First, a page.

SN: Overall, you went through and found a lot of what you consider to be unnecessary spending in the Arizona budget. How much is that grand total that you came up with?
SS: The grand total is $233 million. Now I do admit also, and I admit in the study, and I'll admit right now, that it's not big enough on its own--$233 million--to fill the gap [in the budget]. That was $970 million, or roughly $980 million. The reason I say that is because what we are dealing with now is a problem that afflicts a lot of state budgets. If you've got these programs that really shouldn't be in the budget in the first place, every year you begin to get percentage increases across the board.
SN: Baseline budgeting.
SS: Right, baseline budgeting. So it compounds the error every single year. So when you finally get to an environment where you are in a deficit, it is much harder to get rid of those programs, because you've got such a large chunk overall. You keep increasing the amount of money that goes to these programs. So, if you actually got rid of the $233 million that I advocate in my study, you actually could have only about a 3% or 4% across-the-board cut in the overall budget. You'd have already balanced the budget, not resorting to budget gimmicks, and the following year, you are saving more than $233 million. You are saving the amount of money it would have increased if you hadn't gotten rid of the program, so it ends up paying off in the future. Which is really where we need to be looking. We need to make sure we don't do anything to harm the economy in a recession. We also need to make sure that we are not going to get these programs that shouldn't be there in the first place enacted again in the future.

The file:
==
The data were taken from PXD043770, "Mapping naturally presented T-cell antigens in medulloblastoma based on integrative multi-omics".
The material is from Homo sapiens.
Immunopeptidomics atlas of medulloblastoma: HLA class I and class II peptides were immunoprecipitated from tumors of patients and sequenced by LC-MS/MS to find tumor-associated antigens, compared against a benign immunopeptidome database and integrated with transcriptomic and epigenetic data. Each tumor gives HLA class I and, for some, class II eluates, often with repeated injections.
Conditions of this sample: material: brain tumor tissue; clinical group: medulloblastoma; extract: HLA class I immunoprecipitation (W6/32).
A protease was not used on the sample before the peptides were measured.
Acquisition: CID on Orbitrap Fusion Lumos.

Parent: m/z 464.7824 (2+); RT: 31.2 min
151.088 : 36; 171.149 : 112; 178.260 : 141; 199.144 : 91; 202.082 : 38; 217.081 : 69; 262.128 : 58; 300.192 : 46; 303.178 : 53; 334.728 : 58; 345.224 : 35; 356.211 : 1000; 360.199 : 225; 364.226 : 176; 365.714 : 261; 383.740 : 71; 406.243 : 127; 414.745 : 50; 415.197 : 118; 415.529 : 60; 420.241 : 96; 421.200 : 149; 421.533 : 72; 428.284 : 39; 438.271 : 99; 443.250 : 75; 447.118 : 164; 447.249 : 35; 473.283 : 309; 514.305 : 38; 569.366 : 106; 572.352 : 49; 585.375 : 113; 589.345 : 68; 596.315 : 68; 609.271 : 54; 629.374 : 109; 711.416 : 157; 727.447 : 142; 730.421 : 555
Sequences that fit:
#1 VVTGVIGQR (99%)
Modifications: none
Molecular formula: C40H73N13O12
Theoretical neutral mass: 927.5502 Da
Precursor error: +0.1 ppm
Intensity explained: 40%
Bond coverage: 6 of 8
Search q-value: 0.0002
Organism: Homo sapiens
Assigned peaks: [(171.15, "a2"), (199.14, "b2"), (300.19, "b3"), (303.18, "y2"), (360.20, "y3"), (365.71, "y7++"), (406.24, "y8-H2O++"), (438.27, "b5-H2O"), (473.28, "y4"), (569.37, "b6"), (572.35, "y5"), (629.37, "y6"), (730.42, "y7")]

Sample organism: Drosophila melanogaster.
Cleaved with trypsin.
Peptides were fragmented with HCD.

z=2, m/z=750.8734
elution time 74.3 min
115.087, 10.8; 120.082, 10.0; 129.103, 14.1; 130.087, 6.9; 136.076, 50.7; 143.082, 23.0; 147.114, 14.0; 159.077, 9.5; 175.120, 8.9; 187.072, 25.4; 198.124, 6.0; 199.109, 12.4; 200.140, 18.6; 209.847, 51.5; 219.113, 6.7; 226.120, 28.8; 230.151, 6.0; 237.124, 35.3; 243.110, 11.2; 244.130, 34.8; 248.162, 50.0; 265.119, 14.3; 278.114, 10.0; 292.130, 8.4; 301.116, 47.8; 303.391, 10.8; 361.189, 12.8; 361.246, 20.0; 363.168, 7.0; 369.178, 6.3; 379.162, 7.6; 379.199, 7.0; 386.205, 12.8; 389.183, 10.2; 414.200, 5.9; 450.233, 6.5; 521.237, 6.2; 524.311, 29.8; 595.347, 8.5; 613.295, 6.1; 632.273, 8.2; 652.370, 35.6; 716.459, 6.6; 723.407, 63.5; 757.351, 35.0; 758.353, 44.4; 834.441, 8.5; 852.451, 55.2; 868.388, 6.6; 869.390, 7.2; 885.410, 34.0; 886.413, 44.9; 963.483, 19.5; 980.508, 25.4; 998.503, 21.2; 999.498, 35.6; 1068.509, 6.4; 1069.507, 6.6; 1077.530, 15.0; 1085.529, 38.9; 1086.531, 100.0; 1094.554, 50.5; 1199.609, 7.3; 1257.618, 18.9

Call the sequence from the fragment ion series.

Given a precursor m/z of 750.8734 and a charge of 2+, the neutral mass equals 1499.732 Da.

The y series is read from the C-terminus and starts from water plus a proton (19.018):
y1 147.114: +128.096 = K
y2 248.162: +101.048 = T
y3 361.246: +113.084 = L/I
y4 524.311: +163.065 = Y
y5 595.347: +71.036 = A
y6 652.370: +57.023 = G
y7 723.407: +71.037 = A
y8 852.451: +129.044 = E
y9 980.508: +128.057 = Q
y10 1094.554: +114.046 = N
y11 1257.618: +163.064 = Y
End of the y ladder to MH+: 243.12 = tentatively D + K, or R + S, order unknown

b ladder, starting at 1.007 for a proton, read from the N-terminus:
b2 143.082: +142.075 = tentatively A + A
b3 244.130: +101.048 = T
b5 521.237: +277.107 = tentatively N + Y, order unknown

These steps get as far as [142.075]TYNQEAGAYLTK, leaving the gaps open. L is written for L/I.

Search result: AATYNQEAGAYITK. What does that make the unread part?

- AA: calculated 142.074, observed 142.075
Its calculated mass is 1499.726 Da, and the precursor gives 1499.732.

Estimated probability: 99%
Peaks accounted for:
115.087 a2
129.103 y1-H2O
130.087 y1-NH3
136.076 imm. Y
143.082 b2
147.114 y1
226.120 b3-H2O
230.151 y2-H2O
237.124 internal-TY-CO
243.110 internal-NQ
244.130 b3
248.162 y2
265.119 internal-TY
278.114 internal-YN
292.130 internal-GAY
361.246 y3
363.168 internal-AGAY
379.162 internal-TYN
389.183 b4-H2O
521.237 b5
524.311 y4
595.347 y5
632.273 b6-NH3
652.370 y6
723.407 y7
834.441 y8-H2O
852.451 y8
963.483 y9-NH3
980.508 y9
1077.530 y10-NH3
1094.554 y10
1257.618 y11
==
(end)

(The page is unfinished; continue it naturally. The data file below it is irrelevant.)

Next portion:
SN: So this is more than just making some cuts this year. It is balancing future budgets and then also looking at tax cuts as a way to grow revenue.
SS: And that's the way I see it. And I think it is something that can be done. It was done to a very modest degree, in the 1990's. I think we need to go farther. I think we need to make sure that the business tax burden in Arizona is lower in comparison to our competitor states.
SN: What do we do with the tax surpluses?
SS: Well, the tax surpluses could be used for many things. They could be used for cutting taxes, reducing the statutory rates on either corporations or on personal income. You can also refund the surplus to individual tax payers in the form of refunds, to anyone who filed the tax. You could be cutting the sales tax. You could be doing any number of things to make the tax burden less on citizens and on businesses, and also getting the money out of the state capital. That is really one of the more important things, from a political perspective. When the money stays in the capital, it is very tempting for [the legislators] to spend the money, because that's one of their main jobs--to spend money. If it's flying around, they'll spend it. So it's really important to get it out of the state coffers. But on an economic basis, it's more beneficial to the economy to get it out of the capital. Give it back to investors, give it back to citizens and taxpayers. They are the ones who really build the economy and make it run.
SN: We're really not though. Unfortunately, looking at some of these ideas you've just talked about. On a realistic basis, the legislature is doing what the legislature does, and it is not really quite close to what you have come up with.
SS: They are very good sometimes at doing the wrong thing. I see my role in this as promoting ideas, coming up with innovative solutions. Sometimes, it's like throwing pebbles up against a brick wall--it doesn't often make a dent. But there's the compounded efforts of citizens writing letters, people thinking about these things. The path may be years down the line, but the fact that it might exist, I think makes it worth fighting the battle. [Perhaps we can] inspire people to take a closer look at what the government is doing. I think they might find a lot of things that they might be unhappy about.